Major/minor

Another piece of (general) advice: stop trying to figure out music theory on stringed instruments and use a keyboard instead. It’s a thousand times easier and more visual to learn this on a piano than a guitar.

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This is how I finally visualized things. So much easier on a keyboard.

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Yes! This is weird and confusing. My issue is the words we use to explain these things.
Instead of identifying keys by “major key” or “minor key” it helps to think of them as
“the key signature with these 7 notes” vs a key signature with any other 7 notes.

If you treat every note equally, you can start to explain modes more easily, and how you can develop 7 chords, scales and different sounds with that combination of notes.

Calling a key a major key instantly makes it difficult to describe the inclusion of minor and diminished elements!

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Man, that’s the best explanation to what a “key” is, ever.

Why do we tend to complicate things?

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Maybe some think it will impress people more.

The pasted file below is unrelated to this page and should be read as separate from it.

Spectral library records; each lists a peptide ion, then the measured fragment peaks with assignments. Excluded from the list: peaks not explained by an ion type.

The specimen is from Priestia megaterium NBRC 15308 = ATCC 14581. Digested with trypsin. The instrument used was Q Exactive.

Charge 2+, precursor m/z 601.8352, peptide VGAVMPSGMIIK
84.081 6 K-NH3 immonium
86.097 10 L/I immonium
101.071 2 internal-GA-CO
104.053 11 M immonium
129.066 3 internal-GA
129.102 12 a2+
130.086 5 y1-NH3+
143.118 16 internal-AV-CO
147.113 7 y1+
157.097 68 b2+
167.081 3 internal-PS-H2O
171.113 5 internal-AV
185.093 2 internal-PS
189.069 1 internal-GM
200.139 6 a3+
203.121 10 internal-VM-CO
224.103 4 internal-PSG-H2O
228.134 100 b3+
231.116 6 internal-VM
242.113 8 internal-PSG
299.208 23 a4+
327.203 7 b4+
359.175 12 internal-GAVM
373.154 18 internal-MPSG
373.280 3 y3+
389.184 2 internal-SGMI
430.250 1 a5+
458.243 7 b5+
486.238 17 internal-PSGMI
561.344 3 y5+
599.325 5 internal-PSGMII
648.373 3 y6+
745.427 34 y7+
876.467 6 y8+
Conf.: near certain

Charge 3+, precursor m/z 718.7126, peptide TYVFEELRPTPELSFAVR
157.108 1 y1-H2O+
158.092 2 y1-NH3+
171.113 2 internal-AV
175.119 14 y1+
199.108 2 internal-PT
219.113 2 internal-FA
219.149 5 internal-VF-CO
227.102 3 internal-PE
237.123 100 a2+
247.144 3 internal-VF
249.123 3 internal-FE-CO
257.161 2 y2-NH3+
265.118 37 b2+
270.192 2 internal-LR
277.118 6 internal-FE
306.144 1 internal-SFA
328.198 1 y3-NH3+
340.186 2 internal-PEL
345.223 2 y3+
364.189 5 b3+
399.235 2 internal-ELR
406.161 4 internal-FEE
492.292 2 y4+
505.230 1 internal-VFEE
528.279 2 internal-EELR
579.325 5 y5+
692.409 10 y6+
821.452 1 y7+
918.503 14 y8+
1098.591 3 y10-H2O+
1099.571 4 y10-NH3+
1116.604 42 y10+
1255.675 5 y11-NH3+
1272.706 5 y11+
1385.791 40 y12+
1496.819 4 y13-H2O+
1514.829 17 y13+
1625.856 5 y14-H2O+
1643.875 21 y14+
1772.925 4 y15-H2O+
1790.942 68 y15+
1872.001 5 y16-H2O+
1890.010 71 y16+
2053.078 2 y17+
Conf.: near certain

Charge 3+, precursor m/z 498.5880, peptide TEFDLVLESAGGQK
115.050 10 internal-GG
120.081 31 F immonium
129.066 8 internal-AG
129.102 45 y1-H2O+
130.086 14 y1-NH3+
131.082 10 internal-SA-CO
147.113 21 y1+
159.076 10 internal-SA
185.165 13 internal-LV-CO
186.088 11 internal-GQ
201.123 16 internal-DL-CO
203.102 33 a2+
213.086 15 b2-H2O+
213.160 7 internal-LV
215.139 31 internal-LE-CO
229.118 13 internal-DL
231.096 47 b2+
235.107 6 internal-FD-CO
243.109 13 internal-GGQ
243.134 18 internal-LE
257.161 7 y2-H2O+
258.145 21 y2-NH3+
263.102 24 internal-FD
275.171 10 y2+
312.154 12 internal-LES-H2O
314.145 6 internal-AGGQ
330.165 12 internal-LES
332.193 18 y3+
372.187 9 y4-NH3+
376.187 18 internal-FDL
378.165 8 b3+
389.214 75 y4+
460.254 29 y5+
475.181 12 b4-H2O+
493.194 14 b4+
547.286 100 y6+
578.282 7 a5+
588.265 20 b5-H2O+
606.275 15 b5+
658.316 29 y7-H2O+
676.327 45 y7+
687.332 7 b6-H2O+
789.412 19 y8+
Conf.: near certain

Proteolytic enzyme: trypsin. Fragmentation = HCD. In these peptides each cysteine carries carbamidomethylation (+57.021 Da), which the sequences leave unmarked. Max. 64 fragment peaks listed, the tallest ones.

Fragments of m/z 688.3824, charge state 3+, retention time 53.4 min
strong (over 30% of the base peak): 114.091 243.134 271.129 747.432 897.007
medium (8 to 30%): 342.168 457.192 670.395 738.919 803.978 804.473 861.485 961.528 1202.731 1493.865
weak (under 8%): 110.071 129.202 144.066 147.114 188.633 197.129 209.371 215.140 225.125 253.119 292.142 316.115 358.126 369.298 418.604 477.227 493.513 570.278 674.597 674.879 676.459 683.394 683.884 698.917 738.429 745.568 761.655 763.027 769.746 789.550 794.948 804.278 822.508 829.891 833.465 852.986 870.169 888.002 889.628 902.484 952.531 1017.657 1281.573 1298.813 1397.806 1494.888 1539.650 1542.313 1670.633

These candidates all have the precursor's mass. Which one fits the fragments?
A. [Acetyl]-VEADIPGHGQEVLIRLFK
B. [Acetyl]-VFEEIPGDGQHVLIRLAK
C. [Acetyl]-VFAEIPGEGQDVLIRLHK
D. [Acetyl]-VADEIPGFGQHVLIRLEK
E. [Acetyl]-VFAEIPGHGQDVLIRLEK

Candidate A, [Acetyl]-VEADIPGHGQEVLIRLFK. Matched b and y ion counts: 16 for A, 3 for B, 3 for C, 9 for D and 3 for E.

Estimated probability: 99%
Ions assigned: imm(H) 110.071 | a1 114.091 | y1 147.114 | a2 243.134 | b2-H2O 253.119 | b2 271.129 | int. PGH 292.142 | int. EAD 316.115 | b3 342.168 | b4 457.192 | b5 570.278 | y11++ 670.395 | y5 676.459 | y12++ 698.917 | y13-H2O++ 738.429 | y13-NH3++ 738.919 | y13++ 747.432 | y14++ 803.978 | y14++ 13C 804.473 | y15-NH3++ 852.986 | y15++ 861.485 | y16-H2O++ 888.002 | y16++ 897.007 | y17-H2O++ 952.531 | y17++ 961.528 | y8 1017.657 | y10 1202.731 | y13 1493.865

Look at the SBL lessons, compared to B2B. When I was checking out sites for Bass lessons the first couple of minutes of just about every one of the SBLs videos seemed to be all about Scott and what he could do. :rofl: What a waste of time.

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That’s it. Scott is a real wafflemonster and it puts me off his course. I’m unlikely to sign up for any course. But if I did, Josh’s would be up there as one of the main contenders. From his You Tube vids I think Josh’s approach is more down to Earth and he gets to the point a lot more quickly than most. The production with the various Josh clones is a nice touch and adds value.

Josh also has more visuals such as chord diagrams and notation/tabs for basslines, and this helps the more visual amongst us.

Scott will play away and expect everyone to have the patience to be constantly stopping, rewinding and restarting the vid to see exactly where he’s playing. The fact that he wears gloves for his condition makes things twice as difficult.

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Yes! This is weird and confusing. My issue is the words we use to explain these things.
Instead of identifying keys by “major key” or “minor key” it helps to think of them as